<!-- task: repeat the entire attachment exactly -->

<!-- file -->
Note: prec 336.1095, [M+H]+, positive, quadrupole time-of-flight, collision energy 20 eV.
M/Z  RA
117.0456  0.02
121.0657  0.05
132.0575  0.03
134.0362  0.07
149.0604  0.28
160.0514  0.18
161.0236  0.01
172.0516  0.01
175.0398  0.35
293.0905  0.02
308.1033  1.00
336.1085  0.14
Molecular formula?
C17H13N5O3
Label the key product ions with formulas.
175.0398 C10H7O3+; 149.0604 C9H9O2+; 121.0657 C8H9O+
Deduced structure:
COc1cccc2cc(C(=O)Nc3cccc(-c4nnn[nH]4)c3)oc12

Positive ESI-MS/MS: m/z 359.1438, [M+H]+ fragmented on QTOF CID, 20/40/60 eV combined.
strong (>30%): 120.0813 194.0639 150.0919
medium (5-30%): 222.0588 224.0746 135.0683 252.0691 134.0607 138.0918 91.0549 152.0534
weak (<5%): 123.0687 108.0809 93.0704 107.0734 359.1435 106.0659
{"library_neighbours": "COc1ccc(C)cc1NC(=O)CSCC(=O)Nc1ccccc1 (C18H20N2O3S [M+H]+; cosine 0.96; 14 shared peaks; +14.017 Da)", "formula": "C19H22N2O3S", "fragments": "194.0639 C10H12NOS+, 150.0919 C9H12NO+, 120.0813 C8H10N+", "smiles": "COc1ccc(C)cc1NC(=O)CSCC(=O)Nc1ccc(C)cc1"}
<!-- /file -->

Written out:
Note: prec 336.1095, [M+H]+, positive, quadrupole time-of-flight, collision energy 20 eV.
M/Z  RA
117.0456  0.02
121.0657  0.05
132.0575  0.03
134.0362  0.07
149.0604  0.28
160.0514  0.18
161.0236  0.01
172.0516  0.01
175.0398  0.35
293.0905  0.02
308.1033  1.00
336.1085  0.14
Molecular formula?
C17H13N5O3
Label the key product ions with formulas.
175.0398 C10H7O3+; 149.0604 C9H9O2+; 121.0657 C8H9O+
Deduced structure:
COc1cccc2cc(C(=O)Nc3cccc(-c4nnn[nH]4)c3)oc12

Positive ESI-MS/MS: m/z 359.1438, [M+H]+ fragmented on QTOF CID, 20/40/60 eV combined.
strong (>30%): 120.0813 194.0639 150.0919
medium (5-30%): 222.0588 224.0746 135.0683 252.0691 134.0607 138.0918 91.0549 152.0534
weak (<5%): 123.0687 108.0809 93.0704 107.0734 359.1435 106.0659
{"library_neighbours": "COc1ccc(C)cc1NC(=O)CSCC(=O)Nc1ccccc1 (C18H20N2O3S [M+H]+; cosine 0.96; 14 shared peaks; +14.017 Da)", "formula": "C19H22N2O3S", "fragments": "194.0639 C10H12NOS+, 150.0919 C9H12NO+, 120.0813 C8H10N+", "smiles": "COc1ccc(C)cc1NC(=O)CSCC(=O)Nc1ccc(C)cc1"}